Linda Jones was something else. A veritable human volcano of emotion, she never held back and always seemed like she was ready to burst and explode . Indeed, she's one of those singers that can stimulate a frisson of goose bumps on the back of your neck with one note.
Born in New Jersey and raised in the church, she possessed a formidable vocal talent and crossed over the tracks to the world of R&B in 1963 at the age of 19, cutting a version of Jackie Wilson's 'Lonely Teardrops' under the name Linda Lane for the Cub label. That early single features on this fabulous 24-track anthology, which is the first ever compilation to chart Jones' career from beginning to end and feature music from every record label that she recorded for.
After 'Lonely Teardrops' flopped, Jones journeyed to the Atlantic Records subsidiary, Atco, in the mid-'60s. She got there thanks to the help of songwriter and producer George Kerr, who became something of a mentor to the young singer. Two sides are featured here from her short Atco stint, of which 'Take The Boy Out Of The Country' is the best. Experiencing no joy hit-wise with Atco, Jones then pacted with Leiber & Stoller's Red Bird label, joining their Blue Cat subsidiary for the singles 'Fugitive From Love,' and the infectious 'You Hit Me Like T.N.T,' the latter framing Jones' melismatic voice with a Motown-esque arrangement. But the singles flopped and Jones then moved to Warner Bros subsidiary, Loma, and finally scored a hit with the song that became her signature tune, 'Hypnotised,' which climbed to #4 in the US R&B charts.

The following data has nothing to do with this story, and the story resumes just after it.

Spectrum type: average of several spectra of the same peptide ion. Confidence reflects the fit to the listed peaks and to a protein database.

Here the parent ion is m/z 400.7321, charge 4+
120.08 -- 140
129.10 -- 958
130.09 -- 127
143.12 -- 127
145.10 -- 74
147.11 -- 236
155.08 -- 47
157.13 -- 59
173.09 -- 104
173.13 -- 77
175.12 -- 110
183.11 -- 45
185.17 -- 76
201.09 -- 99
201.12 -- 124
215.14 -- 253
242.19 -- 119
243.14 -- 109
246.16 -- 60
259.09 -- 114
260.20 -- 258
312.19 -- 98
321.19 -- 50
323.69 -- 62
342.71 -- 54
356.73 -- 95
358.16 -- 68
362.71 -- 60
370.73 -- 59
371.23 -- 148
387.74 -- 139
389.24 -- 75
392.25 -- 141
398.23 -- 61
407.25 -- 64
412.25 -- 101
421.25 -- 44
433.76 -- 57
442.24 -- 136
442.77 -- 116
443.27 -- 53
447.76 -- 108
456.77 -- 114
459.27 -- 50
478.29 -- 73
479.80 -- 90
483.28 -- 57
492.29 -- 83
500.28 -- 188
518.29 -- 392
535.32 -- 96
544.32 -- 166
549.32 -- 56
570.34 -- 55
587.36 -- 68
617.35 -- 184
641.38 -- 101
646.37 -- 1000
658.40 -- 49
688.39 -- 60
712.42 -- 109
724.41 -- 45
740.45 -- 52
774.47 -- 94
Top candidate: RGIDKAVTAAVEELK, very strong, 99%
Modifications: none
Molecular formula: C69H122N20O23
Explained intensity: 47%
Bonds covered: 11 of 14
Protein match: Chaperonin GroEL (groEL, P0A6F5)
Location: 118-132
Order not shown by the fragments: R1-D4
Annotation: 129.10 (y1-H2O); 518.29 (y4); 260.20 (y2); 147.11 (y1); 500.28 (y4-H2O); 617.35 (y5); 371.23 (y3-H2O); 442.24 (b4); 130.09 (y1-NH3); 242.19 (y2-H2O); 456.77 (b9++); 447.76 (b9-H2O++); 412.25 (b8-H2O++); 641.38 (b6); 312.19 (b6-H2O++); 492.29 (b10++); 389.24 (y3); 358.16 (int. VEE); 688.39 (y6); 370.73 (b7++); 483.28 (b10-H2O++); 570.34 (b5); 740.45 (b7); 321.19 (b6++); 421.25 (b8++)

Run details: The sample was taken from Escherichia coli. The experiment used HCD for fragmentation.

At last Linda Jones was getting the attention that her music deserved. Another Top 10 R&B smash followed - the aching, mid-tempo ballad, 'What've I Done To Make You Mad' - but the singles 'Give Love A Try' and the Motown-inspired 'My Heart Needs A Break' didn't fare as well. You'll find all those choice cuts here alongside the superb LP cut, 'A Last Minute Miracle' (a dance floor stomper that's a favourite of the Northern Soul scene).
Though she had tasted chart success at Loma, Warner Bros decided to close the label down as it pursued the rock music dollar and the singer was left looking for a new deal, which her producer, Kerr, found at Gamble & Huff's Chess-distributed Neptune label in 1969. The compilation features four of her Neptune-released songs, including the double-sided chart entry, 'That's When I'll Stop Loving You' and the singer's take on the O'Jays' 'I'll Be Sweeter Tomorrow.' Neptune went bust after a year, which led Jones to seek sanctuary at Joe Robinson's New Jersey-based All Platinum label, where she recorded for its Turbo imprint. 'Stay With Me' was her first chart entry for her new label but she cracked the R&B Top 20 with her epic, gospel-inflected deconstruction of the Impressions' 'Your Precious Love' complete with spoken monologue.
With its wailing, cathartic, emotionally-draining vocal performance, the song encapsulates the power, passion and uniqueness of Linda Jones. She was a phenomenal vocalist and deserved some of the accolades that were heaped on her more famous contemporaries, Aretha Franklin and Gladys Knight. Sadly, though, Linda Jones' premature death (she died aged 28 after going into a diabetes-related coma) means that her career has been reduced to nothing more substantial than a brief footnote in soul music history. But the magnificent music on this compilation shows us that her talent deserved much more.